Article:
A fire alarm at Brockton Hospital presents the Brockton (MA) Fire Department with fire suppression and patient evacuation challenges.
BY BRIAN F. NARDELLI
On February 7, 2023, at 0700 hours, the Brockton (MA) Fire Department (BFD) fire alarm office received the master box for Brockton Hospital at 680 Centre Street. The initial response was two engine companies, one ladder company, and the shift deputy chief. On arrival, the first-due engine company reported multiple detectors activated in the area of the main support building near the electrical room.
The first-due lieutenant made his radio report to the fire alarm office. Hospital staff told him that there was smoke in the building’s lower level in the rear. This was reported to the responding deputy chief, and a full assignment was ordered, adding two more engine companies and a ladder company to the box, a standard response for any report of smoke or fire.
As the deputy chief arrived on scene, he was confronted with other workers reporting heavy smoke at the rear of the building. The deputy ordered all apparatus responding that were not already on scene to the rear of the building.
I had been in my office early that morning to go over some paperwork for an upcoming city meeting. I was listening over the radio as this situation began to unfold. It appeared that the incident was expanding with a serious fire condition and the potential for a serious life safety hazard. Knowing that so many people who were sick, injured, or working could be in this building, I thought the meeting paperwork could wait.
Brockton Hospital is a 216-bed hospital that was originally built in 1896 as one small single building. Over the past 120-plus years, it has been expanded to five connected buildings, today consisting of a mix of Type I and Type II construction and occupying a site of approximately 30 acres on the east side of Brockton. The building is equipped with sprinklers but, ironically, not in the electrical room, the location of the fire.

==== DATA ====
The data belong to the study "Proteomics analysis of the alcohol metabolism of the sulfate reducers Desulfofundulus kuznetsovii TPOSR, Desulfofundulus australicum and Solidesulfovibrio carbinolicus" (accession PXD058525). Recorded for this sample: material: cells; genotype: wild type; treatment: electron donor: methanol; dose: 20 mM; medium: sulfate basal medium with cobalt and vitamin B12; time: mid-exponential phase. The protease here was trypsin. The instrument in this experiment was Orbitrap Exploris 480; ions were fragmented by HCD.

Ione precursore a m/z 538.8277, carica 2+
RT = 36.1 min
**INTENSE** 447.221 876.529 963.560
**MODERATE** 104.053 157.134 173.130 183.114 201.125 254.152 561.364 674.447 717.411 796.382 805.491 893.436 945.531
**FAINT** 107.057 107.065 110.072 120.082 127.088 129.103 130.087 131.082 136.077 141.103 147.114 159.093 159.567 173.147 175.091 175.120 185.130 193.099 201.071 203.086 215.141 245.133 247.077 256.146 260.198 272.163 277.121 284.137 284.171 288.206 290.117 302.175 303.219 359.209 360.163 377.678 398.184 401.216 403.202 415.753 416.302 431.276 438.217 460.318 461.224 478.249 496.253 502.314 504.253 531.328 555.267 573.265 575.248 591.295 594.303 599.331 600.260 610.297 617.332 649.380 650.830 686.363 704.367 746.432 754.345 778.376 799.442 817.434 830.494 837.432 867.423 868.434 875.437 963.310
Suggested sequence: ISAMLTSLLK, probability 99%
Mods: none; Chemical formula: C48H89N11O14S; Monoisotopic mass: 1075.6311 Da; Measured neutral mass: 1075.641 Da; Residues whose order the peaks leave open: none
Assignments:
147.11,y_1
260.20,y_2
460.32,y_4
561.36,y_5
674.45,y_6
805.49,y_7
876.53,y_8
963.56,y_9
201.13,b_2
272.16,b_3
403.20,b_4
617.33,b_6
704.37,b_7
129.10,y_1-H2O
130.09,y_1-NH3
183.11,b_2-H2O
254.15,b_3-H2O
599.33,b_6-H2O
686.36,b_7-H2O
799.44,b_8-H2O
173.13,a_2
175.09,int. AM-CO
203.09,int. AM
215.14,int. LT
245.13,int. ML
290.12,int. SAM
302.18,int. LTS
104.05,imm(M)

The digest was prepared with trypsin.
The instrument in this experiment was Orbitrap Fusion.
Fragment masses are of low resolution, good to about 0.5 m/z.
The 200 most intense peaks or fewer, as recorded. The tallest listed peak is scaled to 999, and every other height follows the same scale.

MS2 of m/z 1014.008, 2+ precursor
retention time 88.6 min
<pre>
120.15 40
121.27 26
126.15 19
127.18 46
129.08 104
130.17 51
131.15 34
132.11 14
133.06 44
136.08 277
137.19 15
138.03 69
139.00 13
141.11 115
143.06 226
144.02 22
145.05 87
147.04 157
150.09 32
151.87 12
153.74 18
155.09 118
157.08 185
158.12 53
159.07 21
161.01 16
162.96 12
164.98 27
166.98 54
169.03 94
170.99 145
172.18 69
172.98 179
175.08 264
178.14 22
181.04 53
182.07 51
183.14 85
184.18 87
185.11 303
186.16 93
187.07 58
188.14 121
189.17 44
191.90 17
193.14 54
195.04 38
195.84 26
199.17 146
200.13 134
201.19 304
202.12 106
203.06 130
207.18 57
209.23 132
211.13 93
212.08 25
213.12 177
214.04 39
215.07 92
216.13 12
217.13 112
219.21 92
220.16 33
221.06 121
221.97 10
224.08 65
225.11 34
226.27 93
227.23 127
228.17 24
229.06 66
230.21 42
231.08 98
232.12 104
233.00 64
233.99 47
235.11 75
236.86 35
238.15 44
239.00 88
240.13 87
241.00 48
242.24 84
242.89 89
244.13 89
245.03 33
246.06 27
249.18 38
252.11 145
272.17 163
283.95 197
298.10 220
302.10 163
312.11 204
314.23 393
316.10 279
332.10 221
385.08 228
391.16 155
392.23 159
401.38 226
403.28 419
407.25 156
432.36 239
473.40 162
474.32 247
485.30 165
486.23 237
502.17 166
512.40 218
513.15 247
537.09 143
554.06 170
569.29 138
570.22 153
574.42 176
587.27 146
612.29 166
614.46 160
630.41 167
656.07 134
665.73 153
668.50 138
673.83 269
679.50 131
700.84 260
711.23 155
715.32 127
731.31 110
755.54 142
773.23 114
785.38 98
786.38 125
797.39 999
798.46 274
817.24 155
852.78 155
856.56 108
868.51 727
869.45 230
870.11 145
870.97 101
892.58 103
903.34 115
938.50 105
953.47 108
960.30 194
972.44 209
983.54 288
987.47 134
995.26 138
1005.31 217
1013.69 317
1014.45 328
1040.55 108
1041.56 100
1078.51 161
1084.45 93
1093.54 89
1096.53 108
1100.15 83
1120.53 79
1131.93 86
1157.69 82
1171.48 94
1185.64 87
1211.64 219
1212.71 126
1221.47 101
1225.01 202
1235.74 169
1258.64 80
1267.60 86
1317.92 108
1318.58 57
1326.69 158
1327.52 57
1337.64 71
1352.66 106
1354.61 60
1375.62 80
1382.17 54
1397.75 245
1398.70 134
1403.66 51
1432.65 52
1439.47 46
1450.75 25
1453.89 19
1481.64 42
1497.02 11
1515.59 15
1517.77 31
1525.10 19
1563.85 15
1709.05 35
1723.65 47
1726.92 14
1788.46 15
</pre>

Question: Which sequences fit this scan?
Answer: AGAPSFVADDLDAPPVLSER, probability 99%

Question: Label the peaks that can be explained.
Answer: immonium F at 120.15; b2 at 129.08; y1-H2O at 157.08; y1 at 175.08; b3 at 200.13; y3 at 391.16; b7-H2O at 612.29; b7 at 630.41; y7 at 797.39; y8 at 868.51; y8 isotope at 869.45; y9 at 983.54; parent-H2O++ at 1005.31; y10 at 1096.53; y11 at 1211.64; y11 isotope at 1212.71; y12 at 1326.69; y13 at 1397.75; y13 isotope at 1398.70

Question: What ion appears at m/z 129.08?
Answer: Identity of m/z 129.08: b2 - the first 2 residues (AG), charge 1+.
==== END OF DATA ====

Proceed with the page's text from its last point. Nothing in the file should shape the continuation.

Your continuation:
The hospital services more than 40 communities on the South Shore of Massachusetts, providing moderate surgery, cardiac catheterization, magnetic resonance imaging (MRI), computed axial tomography scans, and emergency services, to name a few. The hospital is anchored on the opposite side of the city by a second hospital providing similar services. Brockton Hospital is an integral part of health care in the community and a major employer in the South Shore area.
At the time of the fire, 187 patients and more than 120 staff (doctors, nurses, aides, cafeteria workers, and so forth) were in the building. Brockton is a multisystem hospital that was just beginning its day at the time of the fire, which worked to our advantage regarding the operating room suites and cardiac catherization unit, which had not opened yet.
On arrival, I spoke with the on-scene incident commander (IC) and received a briefing on the situation. What I observed was quite incredible. Emanating from the building up a pedestrian ramp that led to the main electrical room was black, green, and purple smoke. The IC told me that they were attempting to shut down the two electrical feeds entering this room. A generator was supplying power to the hospital.
I assumed command and sent the deputy chief to work with the crews on the floors as operations. Initially, I struck a second alarm, which would bring two more engines and one more ladder. I also requested five ambulances to stand by. At this time, it appeared that if we could terminate the power and get the fire under control, we could keep the patients in place (photo 1).
One major concern was creating a strong line of communication among the hospital maintenance, nursing, and executive teams. This facility is regularly preplanned for fire. I requested a representative of each team report to the command post (CP) at the C side of the building. The director of maintenance and the vice president of nursing were at the CP in minutes, along with the emergency management director, which made the exchange of information much smoother. Since the utility company was able to shut down the two separate feeds entering the electrical room, the first-due companies started to stretch a 2½-inch line down the pedestrian walkway to the room. Maintenance provided maps of the hospital so we could determine the potential for fire spread, especially through the conduit that exited the electrical room. Hospital maintenance personnel shut down the HVAC system. I then ordered a third alarm (Figure 1).